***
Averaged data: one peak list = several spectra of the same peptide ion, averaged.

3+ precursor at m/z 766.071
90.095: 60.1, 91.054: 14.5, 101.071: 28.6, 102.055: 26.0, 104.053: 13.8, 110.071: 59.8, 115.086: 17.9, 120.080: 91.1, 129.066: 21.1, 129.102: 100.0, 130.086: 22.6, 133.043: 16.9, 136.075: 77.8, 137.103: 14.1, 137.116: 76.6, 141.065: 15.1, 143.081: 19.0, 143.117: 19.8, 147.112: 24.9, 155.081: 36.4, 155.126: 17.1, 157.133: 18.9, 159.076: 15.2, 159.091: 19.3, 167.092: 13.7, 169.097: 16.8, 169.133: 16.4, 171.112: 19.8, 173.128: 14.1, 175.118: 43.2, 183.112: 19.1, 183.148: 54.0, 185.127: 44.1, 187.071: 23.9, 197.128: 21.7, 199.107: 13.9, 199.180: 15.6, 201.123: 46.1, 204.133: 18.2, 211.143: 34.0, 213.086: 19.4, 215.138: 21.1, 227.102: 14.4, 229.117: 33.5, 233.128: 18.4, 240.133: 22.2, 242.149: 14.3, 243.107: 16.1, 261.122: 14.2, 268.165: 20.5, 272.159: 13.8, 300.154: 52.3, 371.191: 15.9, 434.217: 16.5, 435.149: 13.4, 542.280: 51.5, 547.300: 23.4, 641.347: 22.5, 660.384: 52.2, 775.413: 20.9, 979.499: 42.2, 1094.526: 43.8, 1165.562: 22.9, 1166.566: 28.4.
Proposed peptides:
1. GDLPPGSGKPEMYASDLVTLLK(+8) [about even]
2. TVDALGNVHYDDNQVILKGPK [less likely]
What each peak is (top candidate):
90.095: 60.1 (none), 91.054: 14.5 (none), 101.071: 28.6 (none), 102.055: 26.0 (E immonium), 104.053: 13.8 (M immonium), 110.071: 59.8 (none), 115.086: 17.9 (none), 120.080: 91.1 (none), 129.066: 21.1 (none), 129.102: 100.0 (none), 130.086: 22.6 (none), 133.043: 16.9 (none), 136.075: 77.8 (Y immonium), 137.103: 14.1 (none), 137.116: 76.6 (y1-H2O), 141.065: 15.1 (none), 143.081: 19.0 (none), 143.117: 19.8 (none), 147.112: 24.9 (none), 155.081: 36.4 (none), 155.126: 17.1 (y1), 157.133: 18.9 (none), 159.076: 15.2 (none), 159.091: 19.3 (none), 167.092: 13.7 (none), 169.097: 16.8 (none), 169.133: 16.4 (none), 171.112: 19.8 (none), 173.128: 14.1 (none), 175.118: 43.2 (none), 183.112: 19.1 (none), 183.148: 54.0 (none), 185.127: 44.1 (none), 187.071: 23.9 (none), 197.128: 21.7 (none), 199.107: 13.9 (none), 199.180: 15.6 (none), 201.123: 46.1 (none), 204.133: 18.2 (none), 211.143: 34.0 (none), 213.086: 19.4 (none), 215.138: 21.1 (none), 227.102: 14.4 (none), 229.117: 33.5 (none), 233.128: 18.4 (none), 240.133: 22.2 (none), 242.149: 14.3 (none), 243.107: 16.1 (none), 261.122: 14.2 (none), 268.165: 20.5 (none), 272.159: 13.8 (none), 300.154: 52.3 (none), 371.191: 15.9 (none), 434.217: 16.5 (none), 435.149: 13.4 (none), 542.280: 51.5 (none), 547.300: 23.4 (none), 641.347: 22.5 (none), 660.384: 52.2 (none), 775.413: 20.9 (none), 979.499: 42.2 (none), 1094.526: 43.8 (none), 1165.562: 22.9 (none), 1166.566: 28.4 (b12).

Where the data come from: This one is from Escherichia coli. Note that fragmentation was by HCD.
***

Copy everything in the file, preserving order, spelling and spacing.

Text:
Averaged data: one peak list = several spectra of the same peptide ion, averaged.

3+ precursor at m/z 766.071
90.095: 60.1, 91.054: 14.5, 101.071: 28.6, 102.055: 26.0, 104.053: 13.8, 110.071: 59.8, 115.086: 17.9, 120.080: 91.1, 129.066: 21.1, 129.102: 100.0, 130.086: 22.6, 133.043: 16.9, 136.075: 77.8, 137.103: 14.1, 137.116: 76.6, 141.065: 15.1, 143.081: 19.0, 143.117: 19.8, 147.112: 24.9, 155.081: 36.4, 155.126: 17.1, 157.133: 18.9, 159.076: 15.2, 159.091: 19.3, 167.092: 13.7, 169.097: 16.8, 169.133: 16.4, 171.112: 19.8, 173.128: 14.1, 175.118: 43.2, 183.112: 19.1, 183.148: 54.0, 185.127: 44.1, 187.071: 23.9, 197.128: 21.7, 199.107: 13.9, 199.180: 15.6, 201.123: 46.1, 204.133: 18.2, 211.143: 34.0, 213.086: 19.4, 215.138: 21.1, 227.102: 14.4, 229.117: 33.5, 233.128: 18.4, 240.133: 22.2, 242.149: 14.3, 243.107: 16.1, 261.122: 14.2, 268.165: 20.5, 272.159: 13.8, 300.154: 52.3, 371.191: 15.9, 434.217: 16.5, 435.149: 13.4, 542.280: 51.5, 547.300: 23.4, 641.347: 22.5, 660.384: 52.2, 775.413: 20.9, 979.499: 42.2, 1094.526: 43.8, 1165.562: 22.9, 1166.566: 28.4.
Proposed peptides:
1. GDLPPGSGKPEMYASDLVTLLK(+8) [about even]
2. TVDALGNVHYDDNQVILKGPK [less likely]
What each peak is (top candidate):
90.095: 60.1 (none), 91.054: 14.5 (none), 101.071: 28.6 (none), 102.055: 26.0 (E immonium), 104.053: 13.8 (M immonium), 110.071: 59.8 (none), 115.086: 17.9 (none), 120.080: 91.1 (none), 129.066: 21.1 (none), 129.102: 100.0 (none), 130.086: 22.6 (none), 133.043: 16.9 (none), 136.075: 77.8 (Y immonium), 137.103: 14.1 (none), 137.116: 76.6 (y1-H2O), 141.065: 15.1 (none), 143.081: 19.0 (none), 143.117: 19.8 (none), 147.112: 24.9 (none), 155.081: 36.4 (none), 155.126: 17.1 (y1), 157.133: 18.9 (none), 159.076: 15.2 (none), 159.091: 19.3 (none), 167.092: 13.7 (none), 169.097: 16.8 (none), 169.133: 16.4 (none), 171.112: 19.8 (none), 173.128: 14.1 (none), 175.118: 43.2 (none), 183.112: 19.1 (none), 183.148: 54.0 (none), 185.127: 44.1 (none), 187.071: 23.9 (none), 197.128: 21.7 (none), 199.107: 13.9 (none), 199.180: 15.6 (none), 201.123: 46.1 (none), 204.133: 18.2 (none), 211.143: 34.0 (none), 213.086: 19.4 (none), 215.138: 21.1 (none), 227.102: 14.4 (none), 229.117: 33.5 (none), 233.128: 18.4 (none), 240.133: 22.2 (none), 242.149: 14.3 (none), 243.107: 16.1 (none), 261.122: 14.2 (none), 268.165: 20.5 (none), 272.159: 13.8 (none), 300.154: 52.3 (none), 371.191: 15.9 (none), 434.217: 16.5 (none), 435.149: 13.4 (none), 542.280: 51.5 (none), 547.300: 23.4 (none), 641.347: 22.5 (none), 660.384: 52.2 (none), 775.413: 20.9 (none), 979.499: 42.2 (none), 1094.526: 43.8 (none), 1165.562: 22.9 (none), 1166.566: 28.4 (b12).

Where the data come from: This one is from Escherichia coli. Note that fragmentation was by HCD.